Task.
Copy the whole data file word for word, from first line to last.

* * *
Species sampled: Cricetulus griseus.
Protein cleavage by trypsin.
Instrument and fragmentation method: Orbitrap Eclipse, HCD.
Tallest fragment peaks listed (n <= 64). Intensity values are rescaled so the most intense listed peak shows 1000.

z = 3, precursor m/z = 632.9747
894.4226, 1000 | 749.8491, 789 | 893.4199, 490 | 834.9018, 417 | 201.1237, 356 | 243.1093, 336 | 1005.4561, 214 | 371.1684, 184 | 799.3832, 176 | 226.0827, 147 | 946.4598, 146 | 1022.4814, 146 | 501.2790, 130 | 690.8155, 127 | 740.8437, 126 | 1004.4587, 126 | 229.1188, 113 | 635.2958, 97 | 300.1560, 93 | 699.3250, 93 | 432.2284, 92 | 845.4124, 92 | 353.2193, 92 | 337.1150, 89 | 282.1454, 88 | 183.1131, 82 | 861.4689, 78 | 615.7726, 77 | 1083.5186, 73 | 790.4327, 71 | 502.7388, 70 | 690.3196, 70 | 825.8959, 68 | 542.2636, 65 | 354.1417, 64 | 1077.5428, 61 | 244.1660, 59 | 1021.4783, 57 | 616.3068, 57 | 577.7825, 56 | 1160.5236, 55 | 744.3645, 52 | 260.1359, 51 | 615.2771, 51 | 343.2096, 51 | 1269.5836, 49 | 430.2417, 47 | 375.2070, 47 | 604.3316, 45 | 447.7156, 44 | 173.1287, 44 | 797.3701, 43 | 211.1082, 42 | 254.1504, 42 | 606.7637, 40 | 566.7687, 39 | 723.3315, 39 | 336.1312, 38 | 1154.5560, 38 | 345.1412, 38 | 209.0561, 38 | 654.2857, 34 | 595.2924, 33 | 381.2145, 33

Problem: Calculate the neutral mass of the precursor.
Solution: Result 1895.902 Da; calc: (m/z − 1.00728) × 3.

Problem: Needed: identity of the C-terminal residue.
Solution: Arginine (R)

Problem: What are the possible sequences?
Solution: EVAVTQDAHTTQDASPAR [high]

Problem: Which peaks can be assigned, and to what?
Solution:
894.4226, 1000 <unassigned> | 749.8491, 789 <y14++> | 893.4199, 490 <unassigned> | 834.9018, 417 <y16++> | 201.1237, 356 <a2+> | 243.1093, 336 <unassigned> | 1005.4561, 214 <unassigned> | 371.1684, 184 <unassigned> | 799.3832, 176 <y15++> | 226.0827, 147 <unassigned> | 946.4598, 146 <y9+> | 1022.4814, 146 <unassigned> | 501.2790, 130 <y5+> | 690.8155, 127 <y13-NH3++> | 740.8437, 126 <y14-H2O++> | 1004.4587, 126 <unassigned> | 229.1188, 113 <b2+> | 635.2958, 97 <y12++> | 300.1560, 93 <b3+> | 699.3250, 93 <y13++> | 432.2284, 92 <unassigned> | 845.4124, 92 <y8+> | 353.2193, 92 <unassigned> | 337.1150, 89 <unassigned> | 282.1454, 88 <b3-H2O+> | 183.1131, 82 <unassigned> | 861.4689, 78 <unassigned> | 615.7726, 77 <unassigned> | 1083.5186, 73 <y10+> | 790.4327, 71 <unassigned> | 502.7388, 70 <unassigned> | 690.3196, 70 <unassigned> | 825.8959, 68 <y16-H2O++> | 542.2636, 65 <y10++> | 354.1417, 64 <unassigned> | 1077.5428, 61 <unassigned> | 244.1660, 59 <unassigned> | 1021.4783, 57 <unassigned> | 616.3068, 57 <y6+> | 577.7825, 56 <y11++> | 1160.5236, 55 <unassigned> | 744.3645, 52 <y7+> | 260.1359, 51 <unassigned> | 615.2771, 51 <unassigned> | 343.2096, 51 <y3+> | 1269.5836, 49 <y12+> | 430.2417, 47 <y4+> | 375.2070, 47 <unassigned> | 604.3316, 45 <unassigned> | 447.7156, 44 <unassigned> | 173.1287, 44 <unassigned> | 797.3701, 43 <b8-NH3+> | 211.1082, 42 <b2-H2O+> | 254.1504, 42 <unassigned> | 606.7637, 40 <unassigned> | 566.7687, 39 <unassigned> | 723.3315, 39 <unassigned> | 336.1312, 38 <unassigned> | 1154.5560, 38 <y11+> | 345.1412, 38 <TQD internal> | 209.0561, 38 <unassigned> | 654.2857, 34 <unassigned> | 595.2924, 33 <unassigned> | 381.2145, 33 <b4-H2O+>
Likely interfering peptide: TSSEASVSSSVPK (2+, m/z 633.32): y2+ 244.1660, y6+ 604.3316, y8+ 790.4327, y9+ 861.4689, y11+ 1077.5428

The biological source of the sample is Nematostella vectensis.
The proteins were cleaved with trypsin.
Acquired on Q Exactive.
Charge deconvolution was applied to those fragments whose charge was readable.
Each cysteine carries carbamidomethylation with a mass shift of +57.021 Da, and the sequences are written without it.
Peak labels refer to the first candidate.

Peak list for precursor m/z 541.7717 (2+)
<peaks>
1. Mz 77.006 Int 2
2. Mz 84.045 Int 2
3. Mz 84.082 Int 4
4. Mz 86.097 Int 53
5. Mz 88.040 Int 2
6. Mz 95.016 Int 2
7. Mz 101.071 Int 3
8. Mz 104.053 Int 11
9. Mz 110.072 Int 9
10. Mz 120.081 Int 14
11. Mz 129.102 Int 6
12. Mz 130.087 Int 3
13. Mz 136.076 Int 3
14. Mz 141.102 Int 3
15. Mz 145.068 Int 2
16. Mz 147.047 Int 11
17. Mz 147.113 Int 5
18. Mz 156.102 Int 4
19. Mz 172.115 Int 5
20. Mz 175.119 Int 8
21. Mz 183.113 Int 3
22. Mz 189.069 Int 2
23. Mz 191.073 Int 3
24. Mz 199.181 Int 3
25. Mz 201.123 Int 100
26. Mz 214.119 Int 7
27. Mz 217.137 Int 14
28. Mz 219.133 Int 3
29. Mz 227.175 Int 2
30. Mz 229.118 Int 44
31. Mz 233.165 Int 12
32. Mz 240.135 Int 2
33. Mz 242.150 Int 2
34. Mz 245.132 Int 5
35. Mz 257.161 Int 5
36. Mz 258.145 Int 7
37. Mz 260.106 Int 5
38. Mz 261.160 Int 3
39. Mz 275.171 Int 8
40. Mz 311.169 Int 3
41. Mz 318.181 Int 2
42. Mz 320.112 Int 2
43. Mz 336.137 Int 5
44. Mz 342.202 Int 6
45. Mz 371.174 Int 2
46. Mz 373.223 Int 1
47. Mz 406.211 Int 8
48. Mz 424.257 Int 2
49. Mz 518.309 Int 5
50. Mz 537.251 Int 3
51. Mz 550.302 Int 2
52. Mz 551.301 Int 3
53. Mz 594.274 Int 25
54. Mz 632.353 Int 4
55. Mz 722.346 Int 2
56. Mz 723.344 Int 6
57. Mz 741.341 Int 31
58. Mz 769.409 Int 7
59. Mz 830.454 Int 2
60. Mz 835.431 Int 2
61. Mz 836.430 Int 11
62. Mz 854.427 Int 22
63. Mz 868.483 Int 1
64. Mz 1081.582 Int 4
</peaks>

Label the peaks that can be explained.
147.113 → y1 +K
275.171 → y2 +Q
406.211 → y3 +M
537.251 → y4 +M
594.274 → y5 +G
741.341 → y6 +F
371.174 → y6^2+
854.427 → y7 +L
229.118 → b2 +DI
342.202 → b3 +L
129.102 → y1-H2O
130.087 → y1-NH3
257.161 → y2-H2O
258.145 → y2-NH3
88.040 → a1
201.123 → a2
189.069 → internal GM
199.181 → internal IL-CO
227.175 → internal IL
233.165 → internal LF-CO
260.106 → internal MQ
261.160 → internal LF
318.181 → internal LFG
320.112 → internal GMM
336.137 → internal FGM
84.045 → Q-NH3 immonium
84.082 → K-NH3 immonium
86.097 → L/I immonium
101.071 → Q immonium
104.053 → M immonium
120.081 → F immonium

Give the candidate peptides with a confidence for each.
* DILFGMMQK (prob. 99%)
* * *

Species sampled: Cricetulus griseus.
Protein cleavage by trypsin.
Instrument and fragmentation method: Orbitrap Eclipse, HCD.
Tallest fragment peaks listed (n <= 64). Intensity values are rescaled so the most intense listed peak shows 1000.

z = 3, precursor m/z = 632.9747
894.4226, 1000 | 749.8491, 789 | 893.4199, 490 | 834.9018, 417 | 201.1237, 356 | 243.1093, 336 | 1005.4561, 214 | 371.1684, 184 | 799.3832, 176 | 226.0827, 147 | 946.4598, 146 | 1022.4814, 146 | 501.2790, 130 | 690.8155, 127 | 740.8437, 126 | 1004.4587, 126 | 229.1188, 113 | 635.2958, 97 | 300.1560, 93 | 699.3250, 93 | 432.2284, 92 | 845.4124, 92 | 353.2193, 92 | 337.1150, 89 | 282.1454, 88 | 183.1131, 82 | 861.4689, 78 | 615.7726, 77 | 1083.5186, 73 | 790.4327, 71 | 502.7388, 70 | 690.3196, 70 | 825.8959, 68 | 542.2636, 65 | 354.1417, 64 | 1077.5428, 61 | 244.1660, 59 | 1021.4783, 57 | 616.3068, 57 | 577.7825, 56 | 1160.5236, 55 | 744.3645, 52 | 260.1359, 51 | 615.2771, 51 | 343.2096, 51 | 1269.5836, 49 | 430.2417, 47 | 375.2070, 47 | 604.3316, 45 | 447.7156, 44 | 173.1287, 44 | 797.3701, 43 | 211.1082, 42 | 254.1504, 42 | 606.7637, 40 | 566.7687, 39 | 723.3315, 39 | 336.1312, 38 | 1154.5560, 38 | 345.1412, 38 | 209.0561, 38 | 654.2857, 34 | 595.2924, 33 | 381.2145, 33

Problem: Calculate the neutral mass of the precursor.
Solution: Result 1895.902 Da; calc: (m/z − 1.00728) × 3.

Problem: Needed: identity of the C-terminal residue.
Solution: Arginine (R)

Problem: What are the possible sequences?
Solution: EVAVTQDAHTTQDASPAR [high]

Problem: Which peaks can be assigned, and to what?
Solution:
894.4226, 1000 <unassigned> | 749.8491, 789 <y14++> | 893.4199, 490 <unassigned> | 834.9018, 417 <y16++> | 201.1237, 356 <a2+> | 243.1093, 336 <unassigned> | 1005.4561, 214 <unassigned> | 371.1684, 184 <unassigned> | 799.3832, 176 <y15++> | 226.0827, 147 <unassigned> | 946.4598, 146 <y9+> | 1022.4814, 146 <unassigned> | 501.2790, 130 <y5+> | 690.8155, 127 <y13-NH3++> | 740.8437, 126 <y14-H2O++> | 1004.4587, 126 <unassigned> | 229.1188, 113 <b2+> | 635.2958, 97 <y12++> | 300.1560, 93 <b3+> | 699.3250, 93 <y13++> | 432.2284, 92 <unassigned> | 845.4124, 92 <y8+> | 353.2193, 92 <unassigned> | 337.1150, 89 <unassigned> | 282.1454, 88 <b3-H2O+> | 183.1131, 82 <unassigned> | 861.4689, 78 <unassigned> | 615.7726, 77 <unassigned> | 1083.5186, 73 <y10+> | 790.4327, 71 <unassigned> | 502.7388, 70 <unassigned> | 690.3196, 70 <unassigned> | 825.8959, 68 <y16-H2O++> | 542.2636, 65 <y10++> | 354.1417, 64 <unassigned> | 1077.5428, 61 <unassigned> | 244.1660, 59 <unassigned> | 1021.4783, 57 <unassigned> | 616.3068, 57 <y6+> | 577.7825, 56 <y11++> | 1160.5236, 55 <unassigned> | 744.3645, 52 <y7+> | 260.1359, 51 <unassigned> | 615.2771, 51 <unassigned> | 343.2096, 51 <y3+> | 1269.5836, 49 <y12+> | 430.2417, 47 <y4+> | 375.2070, 47 <unassigned> | 604.3316, 45 <unassigned> | 447.7156, 44 <unassigned> | 173.1287, 44 <unassigned> | 797.3701, 43 <b8-NH3+> | 211.1082, 42 <b2-H2O+> | 254.1504, 42 <unassigned> | 606.7637, 40 <unassigned> | 566.7687, 39 <unassigned> | 723.3315, 39 <unassigned> | 336.1312, 38 <unassigned> | 1154.5560, 38 <y11+> | 345.1412, 38 <TQD internal> | 209.0561, 38 <unassigned> | 654.2857, 34 <unassigned> | 595.2924, 33 <unassigned> | 381.2145, 33 <b4-H2O+>
Likely interfering peptide: TSSEASVSSSVPK (2+, m/z 633.32): y2+ 244.1660, y6+ 604.3316, y8+ 790.4327, y9+ 861.4689, y11+ 1077.5428

The biological source of the sample is Nematostella vectensis.
The proteins were cleaved with trypsin.
Acquired on Q Exactive.
Charge deconvolution was applied to those fragments whose charge was readable.
Each cysteine carries carbamidomethylation with a mass shift of +57.021 Da, and the sequences are written without it.
Peak labels refer to the first candidate.

Peak list for precursor m/z 541.7717 (2+)
<peaks>
1. Mz 77.006 Int 2
2. Mz 84.045 Int 2
3. Mz 84.082 Int 4
4. Mz 86.097 Int 53
5. Mz 88.040 Int 2
6. Mz 95.016 Int 2
7. Mz 101.071 Int 3
8. Mz 104.053 Int 11
9. Mz 110.072 Int 9
10. Mz 120.081 Int 14
11. Mz 129.102 Int 6
12. Mz 130.087 Int 3
13. Mz 136.076 Int 3
14. Mz 141.102 Int 3
15. Mz 145.068 Int 2
16. Mz 147.047 Int 11
17. Mz 147.113 Int 5
18. Mz 156.102 Int 4
19. Mz 172.115 Int 5
20. Mz 175.119 Int 8
21. Mz 183.113 Int 3
22. Mz 189.069 Int 2
23. Mz 191.073 Int 3
24. Mz 199.181 Int 3
25. Mz 201.123 Int 100
26. Mz 214.119 Int 7
27. Mz 217.137 Int 14
28. Mz 219.133 Int 3
29. Mz 227.175 Int 2
30. Mz 229.118 Int 44
31. Mz 233.165 Int 12
32. Mz 240.135 Int 2
33. Mz 242.150 Int 2
34. Mz 245.132 Int 5
35. Mz 257.161 Int 5
36. Mz 258.145 Int 7
37. Mz 260.106 Int 5
38. Mz 261.160 Int 3
39. Mz 275.171 Int 8
40. Mz 311.169 Int 3
41. Mz 318.181 Int 2
42. Mz 320.112 Int 2
43. Mz 336.137 Int 5
44. Mz 342.202 Int 6
45. Mz 371.174 Int 2
46. Mz 373.223 Int 1
47. Mz 406.211 Int 8
48. Mz 424.257 Int 2
49. Mz 518.309 Int 5
50. Mz 537.251 Int 3
51. Mz 550.302 Int 2
52. Mz 551.301 Int 3
53. Mz 594.274 Int 25
54. Mz 632.353 Int 4
55. Mz 722.346 Int 2
56. Mz 723.344 Int 6
57. Mz 741.341 Int 31
58. Mz 769.409 Int 7
59. Mz 830.454 Int 2
60. Mz 835.431 Int 2
61. Mz 836.430 Int 11
62. Mz 854.427 Int 22
63. Mz 868.483 Int 1
64. Mz 1081.582 Int 4
</peaks>

Label the peaks that can be explained.
147.113 → y1 +K
275.171 → y2 +Q
406.211 → y3 +M
537.251 → y4 +M
594.274 → y5 +G
741.341 → y6 +F
371.174 → y6^2+
854.427 → y7 +L
229.118 → b2 +DI
342.202 → b3 +L
129.102 → y1-H2O
130.087 → y1-NH3
257.161 → y2-H2O
258.145 → y2-NH3
88.040 → a1
201.123 → a2
189.069 → internal GM
199.181 → internal IL-CO
227.175 → internal IL
233.165 → internal LF-CO
260.106 → internal MQ
261.160 → internal LF
318.181 → internal LFG
320.112 → internal GMM
336.137 → internal FGM
84.045 → Q-NH3 immonium
84.082 → K-NH3 immonium
86.097 → L/I immonium
101.071 → Q immonium
104.053 → M immonium
120.081 → F immonium

Give the candidate peptides with a confidence for each.
* DILFGMMQK (prob. 99%)